Often less expensive scratching objects can be used with equal effectiveness to store bought items. Most of the time the best policy is to simply observe your cat to see what he likes to scratch and climb and then give him something of his own that is very similar to these items in terms of height, type of surface, and location.   For example, small logs with the bark still attached, flattened cardboard, outdoor twined rope mud mats or carpet strips firmly attached to stationary objects can often suit a cat’s scratching requirements to a “T”. All of these objects need to be long enough to allow full body stretching, and be firmly anchored to provide necessary counter-force to sometimes quite vigorous scratching activities.  It is also very important fthat  these objects be easily accessible and fairly centrally located in a house since, as mentioned above, cats like to visually communicate to housemates by “showing-off ”their territorial rights.

It should be mentioned at this point that the simple act of trimming of your cats nails regularly can also help decrease furniture damage as well.

Another affordable solution to destructive clawing is achieved by gluing blunt acrylic nail caps onto the front feet of a cat’s claws. These nail caps are produced under the trademark name of SOFT PAWS. ™ The principle is that the blunt nail cap will not be sharp enough to cause damage.  In most cases these work quite well although they do need to be replaced every 4 to 6 weeks as the cat’s nails grow out.  The most affordable approach when considering this option is for the owner to learn how to apply these at home after some coaching at a veterinary clinic.  One further point worth mentioning is that there are a few cats that despite being fitted with these caps are not in the least deterred from scratching and are able to scratch even larger holes in upholstery.

There are a number of humane ways to effectively deter cats from scratching upholstery. One very obvious method is to close off areas or block off access to these areas. If this is not a viable option there are other methods as outlined below ranging from very basic to quite creative!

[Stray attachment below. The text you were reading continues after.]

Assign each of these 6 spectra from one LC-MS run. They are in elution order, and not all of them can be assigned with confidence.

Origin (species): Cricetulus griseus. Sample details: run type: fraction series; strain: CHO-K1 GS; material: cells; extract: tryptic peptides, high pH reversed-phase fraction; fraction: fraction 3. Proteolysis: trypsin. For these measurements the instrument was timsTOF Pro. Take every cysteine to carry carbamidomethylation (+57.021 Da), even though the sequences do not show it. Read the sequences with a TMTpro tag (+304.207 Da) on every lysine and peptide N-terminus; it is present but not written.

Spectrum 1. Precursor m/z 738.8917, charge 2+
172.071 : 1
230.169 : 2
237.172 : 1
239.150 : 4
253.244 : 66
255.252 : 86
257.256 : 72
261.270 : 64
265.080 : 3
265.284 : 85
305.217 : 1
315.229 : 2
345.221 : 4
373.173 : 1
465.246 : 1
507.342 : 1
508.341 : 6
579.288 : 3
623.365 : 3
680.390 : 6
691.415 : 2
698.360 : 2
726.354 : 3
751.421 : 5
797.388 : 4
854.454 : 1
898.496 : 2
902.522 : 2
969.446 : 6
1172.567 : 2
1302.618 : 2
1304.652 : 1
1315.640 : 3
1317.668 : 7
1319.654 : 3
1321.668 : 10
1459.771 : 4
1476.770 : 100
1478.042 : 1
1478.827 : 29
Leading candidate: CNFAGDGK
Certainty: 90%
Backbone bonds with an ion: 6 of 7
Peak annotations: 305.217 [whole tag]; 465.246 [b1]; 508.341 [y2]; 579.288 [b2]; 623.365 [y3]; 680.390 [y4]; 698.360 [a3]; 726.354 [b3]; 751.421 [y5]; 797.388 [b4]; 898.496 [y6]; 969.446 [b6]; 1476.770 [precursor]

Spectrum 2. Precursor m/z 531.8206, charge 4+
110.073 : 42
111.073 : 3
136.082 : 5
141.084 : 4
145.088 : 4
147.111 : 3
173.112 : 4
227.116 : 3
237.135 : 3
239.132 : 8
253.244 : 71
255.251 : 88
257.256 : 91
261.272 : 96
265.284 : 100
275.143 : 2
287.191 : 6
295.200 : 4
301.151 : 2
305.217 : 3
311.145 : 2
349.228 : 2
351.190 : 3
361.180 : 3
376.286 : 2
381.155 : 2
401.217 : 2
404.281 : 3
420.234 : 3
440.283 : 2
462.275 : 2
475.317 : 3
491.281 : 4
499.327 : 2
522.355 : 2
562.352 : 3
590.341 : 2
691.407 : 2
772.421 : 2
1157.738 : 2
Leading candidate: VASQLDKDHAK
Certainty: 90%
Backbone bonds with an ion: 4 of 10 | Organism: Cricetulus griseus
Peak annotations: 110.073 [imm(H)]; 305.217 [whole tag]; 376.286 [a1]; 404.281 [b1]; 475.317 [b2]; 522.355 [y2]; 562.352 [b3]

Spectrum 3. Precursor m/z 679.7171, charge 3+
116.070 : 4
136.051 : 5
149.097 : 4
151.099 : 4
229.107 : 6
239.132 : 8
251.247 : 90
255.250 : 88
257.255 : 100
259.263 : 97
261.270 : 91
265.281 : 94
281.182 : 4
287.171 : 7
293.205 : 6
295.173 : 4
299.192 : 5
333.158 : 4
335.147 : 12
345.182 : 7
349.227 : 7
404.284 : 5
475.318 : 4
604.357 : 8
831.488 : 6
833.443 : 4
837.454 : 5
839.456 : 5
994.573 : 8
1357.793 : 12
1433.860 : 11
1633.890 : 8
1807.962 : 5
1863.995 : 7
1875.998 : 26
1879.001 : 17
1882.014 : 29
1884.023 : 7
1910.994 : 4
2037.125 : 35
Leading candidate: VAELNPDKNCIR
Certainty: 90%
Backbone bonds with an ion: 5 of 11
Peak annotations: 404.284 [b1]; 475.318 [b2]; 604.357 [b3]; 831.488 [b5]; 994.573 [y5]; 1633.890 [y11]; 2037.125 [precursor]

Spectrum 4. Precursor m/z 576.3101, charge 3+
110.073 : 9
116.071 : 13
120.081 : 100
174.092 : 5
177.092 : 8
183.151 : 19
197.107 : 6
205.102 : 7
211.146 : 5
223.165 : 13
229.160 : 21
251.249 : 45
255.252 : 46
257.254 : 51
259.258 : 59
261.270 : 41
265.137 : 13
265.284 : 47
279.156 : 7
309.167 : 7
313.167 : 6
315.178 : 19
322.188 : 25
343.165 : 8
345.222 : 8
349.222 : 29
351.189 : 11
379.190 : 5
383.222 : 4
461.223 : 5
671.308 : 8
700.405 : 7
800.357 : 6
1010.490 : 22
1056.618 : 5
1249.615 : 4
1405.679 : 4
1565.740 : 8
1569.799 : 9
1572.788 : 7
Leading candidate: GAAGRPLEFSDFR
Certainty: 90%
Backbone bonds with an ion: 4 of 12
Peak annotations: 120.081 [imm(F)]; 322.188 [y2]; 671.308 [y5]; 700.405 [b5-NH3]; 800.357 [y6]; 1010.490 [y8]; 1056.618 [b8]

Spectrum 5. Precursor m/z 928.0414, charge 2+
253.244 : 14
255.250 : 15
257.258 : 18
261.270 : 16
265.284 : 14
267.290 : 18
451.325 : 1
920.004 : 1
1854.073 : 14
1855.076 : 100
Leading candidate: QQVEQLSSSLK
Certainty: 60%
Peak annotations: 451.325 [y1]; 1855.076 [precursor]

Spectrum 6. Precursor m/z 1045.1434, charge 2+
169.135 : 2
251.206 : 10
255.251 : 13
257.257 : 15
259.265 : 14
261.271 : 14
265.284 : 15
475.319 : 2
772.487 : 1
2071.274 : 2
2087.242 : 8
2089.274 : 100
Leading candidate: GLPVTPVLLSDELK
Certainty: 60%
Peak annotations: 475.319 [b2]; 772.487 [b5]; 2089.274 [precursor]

Slipcovers over top of furniture, although generally not esthetically as appealing as the underling furniture fabric, may help reduce the urge of a cat to scratch.  Similarly, double stick tape can be attached onto furniture to create an undesirable scratching area. Another trick that often works well is to spritz onto the preferred scratching areas citronella or citrus spays or even spray-on antiperspirants.

Negative reinforcement sometimes is a necessary option but it is important that the cat not connect the punishment with the person administering it to avoid the cat learning to not scratch while that person is watching. Yelling, or shaking a can with pennies in it is not going to be as effective as a water squirt bottle but only if the cat does not see where the squirt comes from. It is also important to not continue spraying a cat caught in the act of scratching once it has stopped or it will not understand the punishment.  Stacked mousetraps set upside down and safely out of harm’s way can also be a creative solution to this problem. The added advantage is that this method is effective even when the owner’s are away.  Of course, it is very important that they be set in such a way that the kitty’s foot won’t be accidentally caught in the trap. 

Even as an experienced veterinarian, I continue to find myself feeling conflicted about performing surgical declaws on cats.  I certainly am opposed to altering a cat, thereby causing the animal pain, just to fit an owner’s lifestyle, sense of esthetics or to accommodate their convenience.  On the other hand, I am quite comfortable performing this procedure on a cat patient that has a medical problem such as an inherited digital defect or a digit deformity from an injury. Where I am most conflicted is with cases where it appears to be a last resort before euthanization or abandonment. In these cases I always endeavor to carefully explain the full procedure and provide to clients other options that they can try first before resorting to this painful, irreversible practice. I also like to inform clients that declawing does not stop chase, bite and hind leg clawing behaviors of the majority of cats and also that a declawed cat can still harm children if feeling provoked or threatened.  This especially applies to kittens, which are more claw -aggressive than older cats. Further, I always like to emphasize that a responsible person always should supervise cats and children together.

As I approach the end of this article I would like to point out that for people interested in adopting a new kitten but already concerned about the risk of furniture damage it would be worthwhile to research cat breeds because some breeds are definitely less claw-aggressive than others.

Finally, on a lighter note, a good client of mine, who owns three malti-poos and one very personable tabby cat called Max, informed me recently that one of his dogs has cheerfully and with due diligence assumed as his personal responsibility the task of controlling Max’s occasional attempts to scratch his owner’s wicker furniture. Apparently, this little dog’s shrill bark- and-mock charge tacticS inevitably result in a discontented Max abandoning his plan and scrambling for the cat door!